Pepperoni Hero (yes, real name) is a "adventurer" maybe? I dunno, he's a guy who knows shady people and does shady things for cash. He's a Chicago Travis McGee by way of the Marx Brothers. He's got the houseboat (in Chicago!) and the requisite army badass backstory. He drink gin and sexes on a LOT of ladies. Again, Pepperoni Hero is his real name, I can't get over that. I LOVE THAT SO MUCH. I want to own a sandwich shop called "Pepperoni Heroes" and grace it's walls with the lovely artwork of this three-book series.
- Pepperoni Hero #1: Sandwiches Are Not My Business
- Pepperoni Hero #2: Peanut Butter and Jelly is Not for Kids
- Pepperoni Hero #3: Tuna Fish is Not for Eating
The series was put out by Zebra Books which put out some of the oddest examples of Men's Adventure fiction. Jerry La Plante's "Chameleon," Robert Franklin Murphy's "The Girl Factory," "Big Brain" by Gary Brandner were all oddballs on the shelf. Most of their series didn't last over three books, that is until you get to some of Jerry Ahern's output. But Zebra did one thing right, theses has some of the coolest 70's covers ever put in print.
Okay, so Pep can gamble like a madman and an old army buddy wants him to gamble with an evil brother-in-law to clean him out...for some reason. This is the plot of the novel. In order to get to the plot you read through tons of backstory and little side-missions that Pep has done. Most of these are more interesting then the novel. It's almost a Mosaic novel about Pep, it kinda of darts too and fro relating sexual escapades and ass-kickery. Then it ends, sorta but it sets up the next book Pepperoni Hero #2.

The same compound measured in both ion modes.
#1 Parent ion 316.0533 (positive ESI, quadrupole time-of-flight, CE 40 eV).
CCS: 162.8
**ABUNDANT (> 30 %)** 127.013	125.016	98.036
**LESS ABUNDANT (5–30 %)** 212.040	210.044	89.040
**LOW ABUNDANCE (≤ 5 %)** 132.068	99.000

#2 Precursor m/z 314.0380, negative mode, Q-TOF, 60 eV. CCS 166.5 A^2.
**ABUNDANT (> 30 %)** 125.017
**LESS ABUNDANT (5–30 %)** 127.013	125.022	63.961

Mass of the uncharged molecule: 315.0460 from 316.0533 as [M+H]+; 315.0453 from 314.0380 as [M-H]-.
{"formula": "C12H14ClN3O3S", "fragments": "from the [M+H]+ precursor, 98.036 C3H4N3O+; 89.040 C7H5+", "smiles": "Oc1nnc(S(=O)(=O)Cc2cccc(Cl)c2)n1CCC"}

The book reminded me of Ross H. Spencer's novels of drunken stumble-bum private eyes, those two have a loose narrative and you ride along with them for the humor and the characters. They had funny names too: Chance Purdue, Lacey Lockington, Birch Kirby, etc. etc. Later I got the Pepperoni Hero vibe from "Decoy #1: The Great Pretender" by Jim Deane, rambling, sexy and goofy. Maybe if you like Warren Murphy's Digger/Trace books you might like it too, but that's a stretch if you're picky.
All that makes it sound like a bad novel, huh?
I don't know if it is. Bill Kelly could write. If he wanted to write a novel that reads like a drunk man is recounting his life to you over gin in a seedy bar, he damn-straight wrote that book. If he was doing it as a joke on the reading public, he sure did that too. Or maybe he just tossed off a book for fun after reading a bunch of John D. MacDonald and this is what he ended up with, it got published and he wrote two more. The world may never know. It's not a book for everyone, in fact I'm sure I'm in the VERY small minority that would even consider picking up #2 after reading it. But I did. I have the whole series. How cool am I?
Glutton for 70's punishment.